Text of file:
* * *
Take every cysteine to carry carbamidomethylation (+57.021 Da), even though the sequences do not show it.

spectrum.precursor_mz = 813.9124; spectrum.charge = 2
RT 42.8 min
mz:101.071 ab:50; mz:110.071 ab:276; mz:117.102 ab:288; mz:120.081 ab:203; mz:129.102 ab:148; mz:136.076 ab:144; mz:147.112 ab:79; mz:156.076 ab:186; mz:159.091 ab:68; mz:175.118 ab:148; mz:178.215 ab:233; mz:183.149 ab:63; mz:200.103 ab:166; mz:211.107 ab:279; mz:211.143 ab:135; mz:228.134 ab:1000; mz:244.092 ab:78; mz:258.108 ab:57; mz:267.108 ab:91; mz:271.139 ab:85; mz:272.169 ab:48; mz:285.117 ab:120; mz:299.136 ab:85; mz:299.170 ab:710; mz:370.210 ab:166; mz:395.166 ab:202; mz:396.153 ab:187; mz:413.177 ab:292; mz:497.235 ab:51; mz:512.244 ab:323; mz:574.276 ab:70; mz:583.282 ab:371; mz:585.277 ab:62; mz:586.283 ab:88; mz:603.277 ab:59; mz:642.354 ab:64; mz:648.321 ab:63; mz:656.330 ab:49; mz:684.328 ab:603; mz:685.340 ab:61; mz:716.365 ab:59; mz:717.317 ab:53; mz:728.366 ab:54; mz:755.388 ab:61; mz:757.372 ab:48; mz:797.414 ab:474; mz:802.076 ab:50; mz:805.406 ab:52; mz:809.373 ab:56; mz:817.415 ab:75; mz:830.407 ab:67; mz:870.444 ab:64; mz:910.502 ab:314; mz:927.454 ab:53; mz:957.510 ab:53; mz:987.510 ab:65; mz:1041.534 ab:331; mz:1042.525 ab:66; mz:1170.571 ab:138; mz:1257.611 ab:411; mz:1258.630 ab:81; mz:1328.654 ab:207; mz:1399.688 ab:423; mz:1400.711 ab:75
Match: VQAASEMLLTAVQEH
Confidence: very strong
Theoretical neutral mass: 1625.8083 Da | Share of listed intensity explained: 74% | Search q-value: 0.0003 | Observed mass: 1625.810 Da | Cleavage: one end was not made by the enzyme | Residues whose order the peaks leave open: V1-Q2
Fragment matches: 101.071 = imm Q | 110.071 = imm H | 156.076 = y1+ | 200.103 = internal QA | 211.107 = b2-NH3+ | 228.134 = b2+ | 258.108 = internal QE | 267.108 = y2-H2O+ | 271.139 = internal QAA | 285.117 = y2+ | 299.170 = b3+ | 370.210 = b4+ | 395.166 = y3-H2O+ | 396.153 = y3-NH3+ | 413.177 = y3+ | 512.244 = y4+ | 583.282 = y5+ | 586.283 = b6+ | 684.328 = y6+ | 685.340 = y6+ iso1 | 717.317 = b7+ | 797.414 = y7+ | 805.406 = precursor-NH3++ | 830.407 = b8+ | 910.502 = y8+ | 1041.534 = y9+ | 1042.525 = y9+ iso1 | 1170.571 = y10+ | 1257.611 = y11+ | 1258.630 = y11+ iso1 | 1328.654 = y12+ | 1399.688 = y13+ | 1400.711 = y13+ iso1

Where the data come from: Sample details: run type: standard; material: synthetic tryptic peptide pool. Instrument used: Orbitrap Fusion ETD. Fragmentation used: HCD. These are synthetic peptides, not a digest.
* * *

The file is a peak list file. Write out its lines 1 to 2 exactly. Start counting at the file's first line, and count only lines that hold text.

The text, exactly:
Take every cysteine to carry carbamidomethylation (+57.021 Da), even though the sequences do not show it.

spectrum.precursor_mz = 813.9124; spectrum.charge = 2